LIST OF FIGURES
LIST OF TABLES
LIST OF ABBREVIATIONS
1 DEFINITION AND PURPOSE OF RUNWAY ANALYSIS
2 FACTORS AFFECTING MTOM AND V-SPEEDS
2.2 THE AERODROME RUNWAY DISTANCES
2.3 CLIMB LIMITATIONS
2.4 OBSTACLE CLEARANCE
2.5 METEOROLOGICAL ELEMENTS
2.5.2 Pressure altitude
2.6 RUNWAY SLOPE
2.7 RUNWAY CONDITION AND CONTAMINATION
2.7.2Effect on aircraft performance33
2.8 TIRE SPEED LIMIT
2.9 BRAKE ENERGY CAPACITY
2.10 AIRCRAFT CONFIGURATION AND SYSTEMS SETTING
2.11 AIRCRAFT STATUS
2.12 BEARING STRENGTH
3 TAKE-OFF DATA OPTIMIZATION PRINCIPLE
3.1 AIRCRAFT CONFIGURATION AND SYSTEMS SETTING
3.2 V1/VR RATIO
3.2.1 v1/vr range
3.2.2 v1/vr ratio influence
3.3 V 2/VSR RATIO
3.3.1 v2/vSR range
3.3.2 v2/vSR ratio influence
3.4 TAKE-OFF DATA DETERMINATION
4 EXISTING RUNWAY ANALYSES PRODUCTS
4.1 AIRCRAFT MANUFACTURER SOFTWARE
4.7 CONCLUSION OF RUNWAY ANALYSES REVIEW
5 RUNWAY ANALYSIS CONCEPTUAL MODEL FOR TAKE-OFF
5.1 INPUT DATA
5.2 MASS TO V1/VR RATIO GRAPH
5.3 OPTIMIZATION PROCESS
5.4 V-SPEEDS EVALUATION
Urbánek, Boris: Runway analysis application for take-off [Master thesis]. Žilina University in Žilina. The Faculty of Operation and Economics of Transport and Communications; Air Transport Department. Supervisor: Ing. Martin Ma aš, PhD. Level of professional qualification: Master. Žilina, ŽU, F PEDAS, 2012. Range: 72 pages.
The economic situation of recent years forces to operate at highest payloads possible and therefore maximum allowable take-off masses of an aircraft. An optimization of the take-off performance plays then important role much more than ever before. This thesis offers a summary of factors affecting the maximum take-off mass and appropriate take-off speeds, which together represent necessary performance data for a safe take-off. Moreover, particular sections describe a principle of the optimization process and offer a designed conceptual model in a form of flowcharts to obtain these take-off performance data. The data for several flight and ambient conditions are usually presented in so called runway analyses. This paper answers possible questions about their application and computing, which may interest a personnel of flight engineering departments or pilots. In addition to this, by following of the designed flowcharts they should be able to perform such calculation themselves for various aerodrome conditions and aircraft performance. The created conceptual model may also serve as a core for the software application, which reduces the time required to do the calculation manually.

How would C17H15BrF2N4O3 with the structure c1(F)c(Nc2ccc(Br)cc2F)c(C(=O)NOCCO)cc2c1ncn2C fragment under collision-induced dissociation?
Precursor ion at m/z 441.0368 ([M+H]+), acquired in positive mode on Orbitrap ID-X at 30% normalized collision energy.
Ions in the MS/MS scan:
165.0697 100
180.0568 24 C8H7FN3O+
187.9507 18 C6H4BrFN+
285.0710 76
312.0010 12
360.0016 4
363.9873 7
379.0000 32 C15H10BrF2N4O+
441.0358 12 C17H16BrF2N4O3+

Key words: Runway analyses. Aircraft performance. Maximum take-off mass. Take-off speeds. Takeoff optimization.
Ekonomická situácia posledných rokov vyžaduje prevádzku na najvyšších možných za aženiach, a teda na maximálnych vzletových hmotnostiach. Optimalizácia výpo tu výkonových údajov pre vzlet tak zohráva dôležitú úlohu ako nikdy pred tým. Táto práca ponúka preh ad faktorov, ktoré svojou povahou ovplyv ujú maximálnu vzletovú hmotnos a príslušné vzletové rýchlosti lietadla, ktoré tvoria potrebné údaje pre bezpe ný vzlet. Príslušné asti tejto práce navyše opisujú princíp optimalizácie výpo tu a navrhujú konceptuálny model vo forme vývojových diagramov, pomocou ktorých je možný výpo et vzletových údajov. Dáta pre rôzne letové a okolité podmienky sú zvy ajne uvedené v tzv. dráhových analýzach. Táto práca sa snaží zodpoveda otázky personálu oddelenia letového inžinierstva, prípadne pilotov, na ich tvorbu a použitie. Na základe vytvorených vývojových diagramov, letiskových a výkonových charakteristík lietadla by mali by navyše schopní urobi takýto výpo et. Konceptuálny model tohto výpo tu môže taktiež slúži ako jadro softwarovej aplikácie, ktorá bude schopná zníži potrebný as na manuálny výpo et údajov.
K ú ové slová: Dráhové analýzy. Výkonnos lietadla. Maximálna hmotnos pre vzlet. Vzletové rýchlosti. Optimalizácia vzletu.
LIST OF FIGURES
FIGURE 1: DECLARED DISTANCES
FIGURE 2: LINE-UP DISTANCE CORRECTION
FIGURE 3: TOD ONE ENGINE INOPERATIVE